Switch to the Arkansas stone
and make a few more lighter passes to evenly brighten up the face.
The combination and Arkansas stones
are meant to be used with cutting oil made for sharpening, but for kitchen knives I just use water and liquid soap smeared on the surface of the stone.
The Idahone ceramic stone is as effective as the Arkansas stone
in achieving cutting edges with few irregularities on Hu-Friedy 11/12 Gracey curets and in achieving equally smooth corresponding root surfaces on extracted human teeth.
This isn't a true stainless steel but has enough chromium content to make them highly rust resistant, plus you can easily sharpen them on a simple Arkansas stone
I then hone the surface until the heavy machining marks are removed, and follow up with a ceramic or Arkansas stone
to bring the surface to a high shine--always keeping the original factory angle, of course.
The broad side of a triangular Arkansas stone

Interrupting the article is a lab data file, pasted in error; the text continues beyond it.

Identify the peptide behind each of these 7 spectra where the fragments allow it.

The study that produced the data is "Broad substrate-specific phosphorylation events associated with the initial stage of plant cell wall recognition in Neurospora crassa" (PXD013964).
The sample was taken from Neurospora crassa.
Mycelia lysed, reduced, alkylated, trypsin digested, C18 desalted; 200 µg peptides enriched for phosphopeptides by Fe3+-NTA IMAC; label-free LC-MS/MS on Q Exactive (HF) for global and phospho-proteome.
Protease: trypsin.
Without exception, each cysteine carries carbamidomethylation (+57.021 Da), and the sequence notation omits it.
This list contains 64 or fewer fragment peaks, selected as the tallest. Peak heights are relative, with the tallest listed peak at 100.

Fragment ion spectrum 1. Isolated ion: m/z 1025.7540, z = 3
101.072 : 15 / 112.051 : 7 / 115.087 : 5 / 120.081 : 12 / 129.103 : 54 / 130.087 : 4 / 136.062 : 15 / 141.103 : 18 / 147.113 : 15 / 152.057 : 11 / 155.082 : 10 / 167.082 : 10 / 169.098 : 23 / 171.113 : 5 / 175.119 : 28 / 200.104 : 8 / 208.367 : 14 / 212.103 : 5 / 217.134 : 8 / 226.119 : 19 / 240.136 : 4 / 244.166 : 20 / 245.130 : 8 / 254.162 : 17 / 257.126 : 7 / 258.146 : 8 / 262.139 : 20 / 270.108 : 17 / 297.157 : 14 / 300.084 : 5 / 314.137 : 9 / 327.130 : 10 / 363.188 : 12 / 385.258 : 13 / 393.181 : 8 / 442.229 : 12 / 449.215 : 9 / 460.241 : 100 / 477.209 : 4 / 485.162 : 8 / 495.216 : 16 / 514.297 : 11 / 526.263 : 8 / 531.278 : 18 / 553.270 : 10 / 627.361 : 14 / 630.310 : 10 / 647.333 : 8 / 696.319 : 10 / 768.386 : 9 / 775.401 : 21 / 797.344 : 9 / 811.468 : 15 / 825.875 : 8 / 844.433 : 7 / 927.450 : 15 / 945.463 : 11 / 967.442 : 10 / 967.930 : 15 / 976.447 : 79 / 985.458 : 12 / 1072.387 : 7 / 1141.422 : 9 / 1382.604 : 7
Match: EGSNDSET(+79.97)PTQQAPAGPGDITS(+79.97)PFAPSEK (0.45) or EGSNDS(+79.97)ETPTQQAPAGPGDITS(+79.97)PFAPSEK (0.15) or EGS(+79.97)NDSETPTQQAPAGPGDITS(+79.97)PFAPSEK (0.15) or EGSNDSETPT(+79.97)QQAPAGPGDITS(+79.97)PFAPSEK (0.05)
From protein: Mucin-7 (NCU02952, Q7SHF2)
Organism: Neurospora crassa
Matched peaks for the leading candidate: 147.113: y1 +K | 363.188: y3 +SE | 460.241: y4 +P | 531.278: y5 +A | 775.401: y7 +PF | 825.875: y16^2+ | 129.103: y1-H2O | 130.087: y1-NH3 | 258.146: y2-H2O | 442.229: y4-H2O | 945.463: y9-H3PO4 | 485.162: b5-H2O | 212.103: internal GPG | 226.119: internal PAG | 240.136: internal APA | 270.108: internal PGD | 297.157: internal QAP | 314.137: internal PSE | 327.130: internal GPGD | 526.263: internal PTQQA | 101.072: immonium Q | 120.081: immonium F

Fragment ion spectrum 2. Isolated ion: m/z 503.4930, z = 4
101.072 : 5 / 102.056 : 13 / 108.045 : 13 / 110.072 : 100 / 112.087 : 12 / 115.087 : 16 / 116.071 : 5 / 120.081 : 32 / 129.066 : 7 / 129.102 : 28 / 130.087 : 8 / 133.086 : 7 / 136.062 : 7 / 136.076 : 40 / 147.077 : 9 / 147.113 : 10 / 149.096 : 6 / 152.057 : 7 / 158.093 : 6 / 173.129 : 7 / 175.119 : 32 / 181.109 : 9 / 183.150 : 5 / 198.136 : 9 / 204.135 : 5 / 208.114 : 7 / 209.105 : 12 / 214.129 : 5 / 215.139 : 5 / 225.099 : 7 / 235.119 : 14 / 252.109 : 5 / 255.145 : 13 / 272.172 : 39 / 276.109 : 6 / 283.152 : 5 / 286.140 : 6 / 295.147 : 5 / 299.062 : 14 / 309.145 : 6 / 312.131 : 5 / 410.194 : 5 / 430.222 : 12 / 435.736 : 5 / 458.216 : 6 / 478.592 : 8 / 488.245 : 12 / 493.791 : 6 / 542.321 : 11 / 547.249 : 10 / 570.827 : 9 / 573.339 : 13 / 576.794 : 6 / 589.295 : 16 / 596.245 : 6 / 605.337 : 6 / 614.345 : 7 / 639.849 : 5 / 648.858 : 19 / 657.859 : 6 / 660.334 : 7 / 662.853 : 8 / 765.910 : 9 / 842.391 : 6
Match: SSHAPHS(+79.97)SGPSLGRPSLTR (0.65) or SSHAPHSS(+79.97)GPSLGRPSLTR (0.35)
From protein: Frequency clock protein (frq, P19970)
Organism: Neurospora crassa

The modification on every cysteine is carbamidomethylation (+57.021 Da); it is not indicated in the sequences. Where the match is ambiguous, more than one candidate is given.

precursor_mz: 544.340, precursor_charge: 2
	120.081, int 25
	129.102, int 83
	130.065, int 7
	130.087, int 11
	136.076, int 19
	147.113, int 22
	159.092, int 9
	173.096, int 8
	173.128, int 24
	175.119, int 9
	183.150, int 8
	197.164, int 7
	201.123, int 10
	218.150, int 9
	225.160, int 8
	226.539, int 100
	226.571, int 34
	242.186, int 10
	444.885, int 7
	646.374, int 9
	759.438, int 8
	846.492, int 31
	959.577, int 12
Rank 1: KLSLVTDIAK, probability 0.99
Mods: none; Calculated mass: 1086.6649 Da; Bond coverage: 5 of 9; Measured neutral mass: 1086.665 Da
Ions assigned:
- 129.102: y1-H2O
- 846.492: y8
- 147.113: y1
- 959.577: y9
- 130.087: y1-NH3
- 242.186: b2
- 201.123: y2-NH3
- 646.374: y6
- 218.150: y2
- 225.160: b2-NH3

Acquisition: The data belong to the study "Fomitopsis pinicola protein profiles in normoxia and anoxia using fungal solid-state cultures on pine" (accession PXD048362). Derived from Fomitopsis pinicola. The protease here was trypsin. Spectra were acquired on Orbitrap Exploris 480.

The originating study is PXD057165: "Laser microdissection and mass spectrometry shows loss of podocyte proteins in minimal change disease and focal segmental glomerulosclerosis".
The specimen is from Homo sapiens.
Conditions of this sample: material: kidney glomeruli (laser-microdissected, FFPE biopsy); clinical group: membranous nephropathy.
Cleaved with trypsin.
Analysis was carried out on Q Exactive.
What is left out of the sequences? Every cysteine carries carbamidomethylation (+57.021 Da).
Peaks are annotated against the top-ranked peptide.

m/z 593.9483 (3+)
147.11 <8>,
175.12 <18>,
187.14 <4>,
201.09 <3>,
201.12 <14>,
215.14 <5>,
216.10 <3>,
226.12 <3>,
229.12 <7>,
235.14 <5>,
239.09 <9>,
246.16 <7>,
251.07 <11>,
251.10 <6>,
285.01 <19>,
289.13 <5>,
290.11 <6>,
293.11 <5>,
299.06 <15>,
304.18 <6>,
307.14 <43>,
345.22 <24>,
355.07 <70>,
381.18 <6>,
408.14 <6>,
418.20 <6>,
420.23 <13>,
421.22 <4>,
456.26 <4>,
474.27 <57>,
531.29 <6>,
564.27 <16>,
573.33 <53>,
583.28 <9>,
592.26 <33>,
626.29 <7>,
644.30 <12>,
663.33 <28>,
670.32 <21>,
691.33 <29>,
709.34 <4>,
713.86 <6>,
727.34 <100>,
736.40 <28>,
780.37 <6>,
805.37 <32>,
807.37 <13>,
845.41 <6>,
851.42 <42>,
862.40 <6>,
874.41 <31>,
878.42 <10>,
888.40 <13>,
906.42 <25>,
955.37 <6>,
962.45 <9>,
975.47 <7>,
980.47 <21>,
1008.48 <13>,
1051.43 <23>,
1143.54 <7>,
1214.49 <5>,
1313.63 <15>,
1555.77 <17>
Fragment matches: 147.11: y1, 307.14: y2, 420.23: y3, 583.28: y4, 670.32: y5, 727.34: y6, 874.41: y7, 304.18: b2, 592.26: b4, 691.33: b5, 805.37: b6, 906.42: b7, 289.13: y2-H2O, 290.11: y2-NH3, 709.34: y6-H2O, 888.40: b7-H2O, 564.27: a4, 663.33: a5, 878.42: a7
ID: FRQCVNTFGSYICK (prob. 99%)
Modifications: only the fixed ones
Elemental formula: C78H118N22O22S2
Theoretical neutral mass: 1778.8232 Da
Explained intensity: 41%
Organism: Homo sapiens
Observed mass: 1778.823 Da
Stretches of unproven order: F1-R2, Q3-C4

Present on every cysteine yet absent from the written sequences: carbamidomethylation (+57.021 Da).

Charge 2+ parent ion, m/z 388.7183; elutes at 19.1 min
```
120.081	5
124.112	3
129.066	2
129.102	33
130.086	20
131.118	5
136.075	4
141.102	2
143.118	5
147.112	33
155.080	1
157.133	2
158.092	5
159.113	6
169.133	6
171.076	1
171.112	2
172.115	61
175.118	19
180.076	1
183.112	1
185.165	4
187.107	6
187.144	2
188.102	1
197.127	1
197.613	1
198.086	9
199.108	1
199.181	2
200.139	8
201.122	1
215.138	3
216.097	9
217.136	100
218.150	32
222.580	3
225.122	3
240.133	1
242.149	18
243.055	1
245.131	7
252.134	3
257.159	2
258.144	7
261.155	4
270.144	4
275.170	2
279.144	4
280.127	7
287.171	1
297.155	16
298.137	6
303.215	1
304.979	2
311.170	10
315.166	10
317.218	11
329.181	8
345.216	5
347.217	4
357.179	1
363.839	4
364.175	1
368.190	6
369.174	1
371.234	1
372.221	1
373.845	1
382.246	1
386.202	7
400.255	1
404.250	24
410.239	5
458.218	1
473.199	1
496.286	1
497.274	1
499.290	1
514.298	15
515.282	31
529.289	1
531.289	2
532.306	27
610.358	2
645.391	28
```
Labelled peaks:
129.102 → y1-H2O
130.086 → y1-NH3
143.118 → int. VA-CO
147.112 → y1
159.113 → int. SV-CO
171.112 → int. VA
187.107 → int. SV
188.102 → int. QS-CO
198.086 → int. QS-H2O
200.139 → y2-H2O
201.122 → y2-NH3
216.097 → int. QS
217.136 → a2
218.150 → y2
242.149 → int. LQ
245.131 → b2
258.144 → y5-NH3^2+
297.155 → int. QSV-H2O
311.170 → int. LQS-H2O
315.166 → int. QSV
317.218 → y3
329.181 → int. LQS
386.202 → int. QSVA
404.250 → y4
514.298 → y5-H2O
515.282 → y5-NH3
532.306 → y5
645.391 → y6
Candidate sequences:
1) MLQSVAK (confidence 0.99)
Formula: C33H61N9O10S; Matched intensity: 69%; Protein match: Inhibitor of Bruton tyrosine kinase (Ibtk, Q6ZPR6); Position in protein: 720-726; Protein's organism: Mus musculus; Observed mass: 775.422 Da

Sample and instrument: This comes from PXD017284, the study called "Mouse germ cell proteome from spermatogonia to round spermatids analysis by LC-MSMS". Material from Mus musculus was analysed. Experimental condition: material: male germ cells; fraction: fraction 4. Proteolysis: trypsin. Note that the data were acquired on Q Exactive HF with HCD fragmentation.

will do for the lower hammer notch.
The kit includes a specially shaped triangular Medium Arkansas Stone
for sharpening serrated edges, a Coarse Synthetic Stone for all other edges and a Fine Arkansas Stone
The Huntsman model I worked with was also much smoother after all the sharp edges were removed with a fine Arkansas stone
, and now no one needs to worry about being wounded in the cleaning and reassembly process.
Follow this by doing the same to it on a perfectly square Arkansas stone
To do the final shaping I resort to Arkansas stones
and oil, which generally leaves me filthy as a dirt road.
The most common sharpening mediums are Arkansas stones
(and their manufactured Aluminum Oxide and Carborundum/ silicon carbide counterparts), diamond and ceramic.